News 02.27.14

Science Thursday [Warning: Requires you to put on your statistician hat] – February 27, 2014

A

Nature

article entitled, “Scientific Method: Statistical Errors,” discusses how despite there being many potential methods for analyzing scientific data, not every method can be applied evenly to every circumstance, and that interpretation of data and the reproducibility of experiments

can create numerous problems in research

. The issues raised in the article are applicable to federal efforts to validate and develop standards for forensic disciplines, highlighting the need for statisticians in this research.

 

In any experiment, scientists test if a variable, say, a specific medicine, can alter the outcome of the study group — the group that is under the influence of the variable — in comparison to the control group — the group not experiencing the variable. The “P value,” long considered the “golden standard” of statistical methods, is often used to determine whether the difference caused by the variable was significant or due to chance. According to

Nature

, statisticians warn that P values are not reliable and were not designed to be definitive. The P value calculation is “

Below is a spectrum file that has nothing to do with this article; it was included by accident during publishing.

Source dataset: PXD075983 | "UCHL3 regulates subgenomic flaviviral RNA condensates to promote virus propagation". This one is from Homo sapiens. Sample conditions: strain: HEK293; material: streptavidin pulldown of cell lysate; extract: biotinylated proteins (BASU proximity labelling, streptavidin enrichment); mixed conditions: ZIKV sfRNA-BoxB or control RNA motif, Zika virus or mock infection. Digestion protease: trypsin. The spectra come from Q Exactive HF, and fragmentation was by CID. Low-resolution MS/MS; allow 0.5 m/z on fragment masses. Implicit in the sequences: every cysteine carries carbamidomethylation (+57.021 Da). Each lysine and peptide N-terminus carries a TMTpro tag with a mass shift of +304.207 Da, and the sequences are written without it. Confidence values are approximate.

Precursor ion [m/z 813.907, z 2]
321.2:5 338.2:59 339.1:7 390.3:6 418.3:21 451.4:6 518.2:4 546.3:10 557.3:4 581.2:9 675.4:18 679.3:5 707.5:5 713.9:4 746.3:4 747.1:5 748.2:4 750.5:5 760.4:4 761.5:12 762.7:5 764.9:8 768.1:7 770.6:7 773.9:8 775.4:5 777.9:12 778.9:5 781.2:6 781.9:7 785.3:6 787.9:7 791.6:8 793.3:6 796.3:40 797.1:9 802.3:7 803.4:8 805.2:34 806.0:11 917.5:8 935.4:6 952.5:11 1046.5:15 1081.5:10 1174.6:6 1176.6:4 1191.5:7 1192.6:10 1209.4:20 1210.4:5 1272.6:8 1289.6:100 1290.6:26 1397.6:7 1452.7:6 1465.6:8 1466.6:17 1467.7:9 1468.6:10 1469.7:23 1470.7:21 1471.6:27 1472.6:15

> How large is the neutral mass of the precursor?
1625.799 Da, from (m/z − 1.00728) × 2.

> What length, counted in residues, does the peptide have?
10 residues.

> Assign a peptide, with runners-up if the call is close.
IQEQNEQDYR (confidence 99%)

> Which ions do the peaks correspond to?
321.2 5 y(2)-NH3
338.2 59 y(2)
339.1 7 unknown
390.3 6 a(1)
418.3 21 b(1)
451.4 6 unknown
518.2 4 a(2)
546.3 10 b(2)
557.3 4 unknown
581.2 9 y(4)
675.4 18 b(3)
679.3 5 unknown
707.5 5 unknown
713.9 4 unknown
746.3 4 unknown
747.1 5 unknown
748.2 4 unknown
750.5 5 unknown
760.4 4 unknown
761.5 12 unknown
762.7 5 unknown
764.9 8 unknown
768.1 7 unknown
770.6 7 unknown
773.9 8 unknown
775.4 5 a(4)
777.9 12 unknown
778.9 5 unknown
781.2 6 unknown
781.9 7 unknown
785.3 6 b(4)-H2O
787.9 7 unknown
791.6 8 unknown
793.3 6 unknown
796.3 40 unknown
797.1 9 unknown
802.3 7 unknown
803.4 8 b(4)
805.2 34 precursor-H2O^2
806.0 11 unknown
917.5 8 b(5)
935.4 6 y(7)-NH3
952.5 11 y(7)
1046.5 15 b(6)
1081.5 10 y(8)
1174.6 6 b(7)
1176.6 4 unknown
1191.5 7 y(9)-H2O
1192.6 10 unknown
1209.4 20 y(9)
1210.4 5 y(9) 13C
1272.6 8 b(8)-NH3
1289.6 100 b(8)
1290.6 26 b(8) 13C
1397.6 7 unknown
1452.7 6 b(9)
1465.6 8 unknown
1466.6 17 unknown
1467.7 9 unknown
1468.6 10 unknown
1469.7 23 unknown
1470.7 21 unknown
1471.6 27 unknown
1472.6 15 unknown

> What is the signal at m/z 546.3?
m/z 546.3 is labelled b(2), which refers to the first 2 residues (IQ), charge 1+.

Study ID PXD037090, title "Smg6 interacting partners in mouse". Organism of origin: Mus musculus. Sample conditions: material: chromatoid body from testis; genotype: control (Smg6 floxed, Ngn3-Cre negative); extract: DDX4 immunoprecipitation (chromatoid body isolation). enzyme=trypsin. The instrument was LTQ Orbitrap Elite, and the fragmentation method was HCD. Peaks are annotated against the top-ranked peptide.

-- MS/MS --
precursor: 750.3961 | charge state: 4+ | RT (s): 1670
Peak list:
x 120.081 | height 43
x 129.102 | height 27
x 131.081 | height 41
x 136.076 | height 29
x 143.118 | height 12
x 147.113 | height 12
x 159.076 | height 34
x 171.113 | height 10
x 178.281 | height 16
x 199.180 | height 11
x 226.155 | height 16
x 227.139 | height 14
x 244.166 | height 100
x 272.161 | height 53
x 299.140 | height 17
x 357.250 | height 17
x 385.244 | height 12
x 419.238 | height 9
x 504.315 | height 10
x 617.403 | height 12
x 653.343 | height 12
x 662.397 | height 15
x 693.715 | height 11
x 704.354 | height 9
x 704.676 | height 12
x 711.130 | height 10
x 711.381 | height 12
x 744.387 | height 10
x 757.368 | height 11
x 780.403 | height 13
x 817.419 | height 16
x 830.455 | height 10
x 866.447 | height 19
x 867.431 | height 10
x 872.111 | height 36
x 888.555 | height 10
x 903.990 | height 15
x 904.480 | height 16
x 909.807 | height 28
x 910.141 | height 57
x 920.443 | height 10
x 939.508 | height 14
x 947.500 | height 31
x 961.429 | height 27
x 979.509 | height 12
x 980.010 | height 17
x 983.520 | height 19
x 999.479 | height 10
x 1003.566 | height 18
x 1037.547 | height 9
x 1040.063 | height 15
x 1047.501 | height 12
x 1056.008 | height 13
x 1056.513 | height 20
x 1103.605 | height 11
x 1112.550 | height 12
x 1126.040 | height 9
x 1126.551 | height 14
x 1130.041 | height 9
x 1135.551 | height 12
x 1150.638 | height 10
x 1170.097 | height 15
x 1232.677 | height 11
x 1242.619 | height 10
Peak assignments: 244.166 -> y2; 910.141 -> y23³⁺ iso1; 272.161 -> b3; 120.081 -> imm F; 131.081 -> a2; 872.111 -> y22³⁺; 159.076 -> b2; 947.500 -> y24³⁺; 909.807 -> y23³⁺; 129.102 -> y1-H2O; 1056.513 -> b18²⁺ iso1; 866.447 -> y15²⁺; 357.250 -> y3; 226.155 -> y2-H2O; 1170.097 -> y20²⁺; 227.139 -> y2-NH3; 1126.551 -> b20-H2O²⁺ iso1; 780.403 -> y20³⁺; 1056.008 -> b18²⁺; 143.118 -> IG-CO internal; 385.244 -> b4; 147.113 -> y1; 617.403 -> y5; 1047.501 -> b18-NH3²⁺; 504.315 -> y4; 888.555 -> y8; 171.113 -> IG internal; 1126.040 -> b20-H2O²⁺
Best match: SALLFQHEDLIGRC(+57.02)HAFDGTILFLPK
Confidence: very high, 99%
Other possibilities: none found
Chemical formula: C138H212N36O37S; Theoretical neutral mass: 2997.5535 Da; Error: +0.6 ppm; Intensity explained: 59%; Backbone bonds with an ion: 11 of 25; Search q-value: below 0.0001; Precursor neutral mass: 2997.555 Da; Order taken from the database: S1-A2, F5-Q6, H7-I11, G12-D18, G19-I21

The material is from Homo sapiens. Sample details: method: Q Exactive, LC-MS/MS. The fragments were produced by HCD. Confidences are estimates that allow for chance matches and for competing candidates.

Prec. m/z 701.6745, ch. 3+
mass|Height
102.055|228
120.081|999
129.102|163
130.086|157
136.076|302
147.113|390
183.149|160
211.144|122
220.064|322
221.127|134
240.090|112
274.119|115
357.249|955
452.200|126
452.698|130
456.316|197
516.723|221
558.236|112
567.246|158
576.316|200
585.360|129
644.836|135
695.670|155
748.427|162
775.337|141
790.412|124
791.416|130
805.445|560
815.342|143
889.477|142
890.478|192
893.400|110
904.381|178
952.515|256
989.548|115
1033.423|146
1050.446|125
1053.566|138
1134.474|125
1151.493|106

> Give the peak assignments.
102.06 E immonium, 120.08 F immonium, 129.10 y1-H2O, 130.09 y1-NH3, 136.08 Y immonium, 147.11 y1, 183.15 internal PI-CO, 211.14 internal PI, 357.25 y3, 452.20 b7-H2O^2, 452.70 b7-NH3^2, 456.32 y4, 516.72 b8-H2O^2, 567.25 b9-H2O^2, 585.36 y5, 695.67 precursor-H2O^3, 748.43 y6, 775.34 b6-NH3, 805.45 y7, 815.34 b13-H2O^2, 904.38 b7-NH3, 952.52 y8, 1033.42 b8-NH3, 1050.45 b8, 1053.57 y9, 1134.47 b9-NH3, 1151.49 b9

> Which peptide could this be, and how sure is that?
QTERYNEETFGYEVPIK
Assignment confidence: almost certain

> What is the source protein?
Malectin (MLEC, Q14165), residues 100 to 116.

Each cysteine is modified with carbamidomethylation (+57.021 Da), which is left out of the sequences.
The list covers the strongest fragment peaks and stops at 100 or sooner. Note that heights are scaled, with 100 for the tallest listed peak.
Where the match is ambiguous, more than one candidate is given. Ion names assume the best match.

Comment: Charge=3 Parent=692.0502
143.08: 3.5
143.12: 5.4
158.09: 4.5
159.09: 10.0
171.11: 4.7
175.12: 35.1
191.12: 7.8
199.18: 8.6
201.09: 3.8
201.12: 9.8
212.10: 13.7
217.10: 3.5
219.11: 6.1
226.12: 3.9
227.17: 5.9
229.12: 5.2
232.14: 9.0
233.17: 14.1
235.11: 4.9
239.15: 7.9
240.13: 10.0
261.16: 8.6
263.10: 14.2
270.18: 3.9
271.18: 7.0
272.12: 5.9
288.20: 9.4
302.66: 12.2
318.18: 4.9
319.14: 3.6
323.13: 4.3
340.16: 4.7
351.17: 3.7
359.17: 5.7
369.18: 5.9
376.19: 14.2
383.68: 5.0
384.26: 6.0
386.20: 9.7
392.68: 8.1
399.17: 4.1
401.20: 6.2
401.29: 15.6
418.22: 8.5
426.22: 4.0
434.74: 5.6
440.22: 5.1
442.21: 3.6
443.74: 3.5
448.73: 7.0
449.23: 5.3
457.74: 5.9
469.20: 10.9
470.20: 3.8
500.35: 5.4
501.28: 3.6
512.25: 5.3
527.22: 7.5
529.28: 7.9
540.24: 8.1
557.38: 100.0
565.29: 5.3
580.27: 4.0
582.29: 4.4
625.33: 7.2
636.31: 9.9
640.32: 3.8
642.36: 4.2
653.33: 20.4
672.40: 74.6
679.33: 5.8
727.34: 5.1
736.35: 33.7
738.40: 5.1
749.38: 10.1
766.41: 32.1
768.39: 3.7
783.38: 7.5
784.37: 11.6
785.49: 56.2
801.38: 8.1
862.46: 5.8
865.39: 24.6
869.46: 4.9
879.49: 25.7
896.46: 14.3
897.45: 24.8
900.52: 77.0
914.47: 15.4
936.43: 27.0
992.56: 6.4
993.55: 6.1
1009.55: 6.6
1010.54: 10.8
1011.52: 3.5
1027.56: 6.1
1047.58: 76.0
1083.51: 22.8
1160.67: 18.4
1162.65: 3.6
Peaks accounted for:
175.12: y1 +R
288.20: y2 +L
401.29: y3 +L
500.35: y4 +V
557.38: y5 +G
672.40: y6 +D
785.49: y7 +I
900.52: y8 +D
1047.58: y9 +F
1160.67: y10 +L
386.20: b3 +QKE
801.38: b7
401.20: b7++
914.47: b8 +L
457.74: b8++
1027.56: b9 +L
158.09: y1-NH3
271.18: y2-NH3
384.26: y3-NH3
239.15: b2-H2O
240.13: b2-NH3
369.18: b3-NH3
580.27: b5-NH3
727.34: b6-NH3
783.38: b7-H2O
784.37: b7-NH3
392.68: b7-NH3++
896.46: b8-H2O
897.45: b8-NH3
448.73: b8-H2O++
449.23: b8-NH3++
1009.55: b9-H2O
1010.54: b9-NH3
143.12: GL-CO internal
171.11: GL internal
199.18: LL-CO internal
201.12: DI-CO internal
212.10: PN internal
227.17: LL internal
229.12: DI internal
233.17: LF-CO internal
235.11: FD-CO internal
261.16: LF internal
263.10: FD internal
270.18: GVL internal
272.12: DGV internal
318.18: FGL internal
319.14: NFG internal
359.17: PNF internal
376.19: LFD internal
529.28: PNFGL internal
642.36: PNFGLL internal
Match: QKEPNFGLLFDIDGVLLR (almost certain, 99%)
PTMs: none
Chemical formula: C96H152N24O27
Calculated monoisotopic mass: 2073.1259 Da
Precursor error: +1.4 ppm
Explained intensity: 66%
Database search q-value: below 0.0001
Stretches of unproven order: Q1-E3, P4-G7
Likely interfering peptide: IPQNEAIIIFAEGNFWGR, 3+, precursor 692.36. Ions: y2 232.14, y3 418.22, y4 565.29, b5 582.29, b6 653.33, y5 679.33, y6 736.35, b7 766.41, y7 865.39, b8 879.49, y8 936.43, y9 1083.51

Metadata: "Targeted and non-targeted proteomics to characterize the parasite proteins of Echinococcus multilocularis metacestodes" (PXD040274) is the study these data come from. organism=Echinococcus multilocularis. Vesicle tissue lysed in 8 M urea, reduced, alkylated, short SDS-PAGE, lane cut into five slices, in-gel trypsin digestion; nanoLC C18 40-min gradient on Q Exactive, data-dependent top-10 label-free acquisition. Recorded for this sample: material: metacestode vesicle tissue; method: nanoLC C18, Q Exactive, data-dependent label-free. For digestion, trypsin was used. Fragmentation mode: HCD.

based on the assumption that there is no real effect

.” At best, the P value can “summarize the data assuming a specific null hypothesis. It cannot work backwards and make statements about the underlying reality. That requires another piece of information: the odds that a real effect was there in the first place.”

 

Fortunately, other statistical methods are available and are currently being considered within forensic science.

 

An article by


Science News


, suggests that scientists should rely on statisticians to interpret experimental data in order to present cogent, defendable conclusions because as a recent

PLOS Medicine

article suggests, most research findings could be false due to bias, issues with experimental designs, and

poorly drawn statistical inferences

.

 

Current efforts to improve the scientific and statistical foundations of forensic science recognize this need.

The National Commission of Forensic Science

, tasked with developing policy recommendation for the U.S. attorney general, has a statistician as a commission member. The Organization of Scientific Area Committees (OSAC), administered by the

National Institute of Standards and Technology

(NIST), will include statisticians on various standard developing committees.

 

Both the National Commission of Forensic Science and NIST should be commended for including statisticians in this important work within forensic science.

 

Luckily, the American Statistical Association has become involved in

forensic science advocacy

and is making efforts to engage more and more statisticians in forensic science. Statisticians can help forensic scientists determine which method is most applicable to the forensic science discipline at hand based on the underlying assumptions made by both the discipline and the statistical analysis.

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